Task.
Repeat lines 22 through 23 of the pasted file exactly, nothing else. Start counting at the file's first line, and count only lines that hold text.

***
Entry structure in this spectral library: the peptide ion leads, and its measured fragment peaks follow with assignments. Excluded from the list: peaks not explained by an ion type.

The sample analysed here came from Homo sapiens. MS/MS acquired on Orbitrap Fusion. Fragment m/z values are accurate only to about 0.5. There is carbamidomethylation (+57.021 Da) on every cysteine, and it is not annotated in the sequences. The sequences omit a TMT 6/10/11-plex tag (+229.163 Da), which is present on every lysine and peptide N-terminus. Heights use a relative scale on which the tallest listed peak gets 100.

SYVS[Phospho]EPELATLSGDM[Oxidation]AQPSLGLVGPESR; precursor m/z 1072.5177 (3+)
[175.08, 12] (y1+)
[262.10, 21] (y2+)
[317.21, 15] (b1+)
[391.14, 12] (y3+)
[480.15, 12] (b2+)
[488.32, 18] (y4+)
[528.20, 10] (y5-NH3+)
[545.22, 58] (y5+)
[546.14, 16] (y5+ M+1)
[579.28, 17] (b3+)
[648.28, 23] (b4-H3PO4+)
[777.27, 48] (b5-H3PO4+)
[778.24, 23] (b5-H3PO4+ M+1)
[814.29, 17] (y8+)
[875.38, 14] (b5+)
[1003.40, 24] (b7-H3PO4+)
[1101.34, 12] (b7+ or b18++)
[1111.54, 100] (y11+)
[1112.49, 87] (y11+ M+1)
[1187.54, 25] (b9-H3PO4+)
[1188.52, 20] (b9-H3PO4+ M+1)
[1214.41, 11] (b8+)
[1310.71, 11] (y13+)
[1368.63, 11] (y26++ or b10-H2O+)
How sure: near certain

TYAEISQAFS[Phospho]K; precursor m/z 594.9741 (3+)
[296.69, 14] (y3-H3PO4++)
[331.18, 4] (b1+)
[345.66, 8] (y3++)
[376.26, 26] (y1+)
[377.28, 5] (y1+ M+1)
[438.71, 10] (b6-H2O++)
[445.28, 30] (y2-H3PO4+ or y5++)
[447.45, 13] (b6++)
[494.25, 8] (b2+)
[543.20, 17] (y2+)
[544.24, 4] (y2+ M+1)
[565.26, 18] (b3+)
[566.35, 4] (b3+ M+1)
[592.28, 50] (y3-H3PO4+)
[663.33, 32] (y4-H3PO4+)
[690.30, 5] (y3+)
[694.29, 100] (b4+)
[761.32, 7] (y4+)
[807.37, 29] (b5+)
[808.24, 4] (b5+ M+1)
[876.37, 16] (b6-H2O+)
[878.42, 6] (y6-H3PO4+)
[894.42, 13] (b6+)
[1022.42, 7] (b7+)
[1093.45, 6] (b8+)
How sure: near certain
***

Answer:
[1112.49, 87] (y11+ M+1)
[1187.54, 25] (b9-H3PO4+)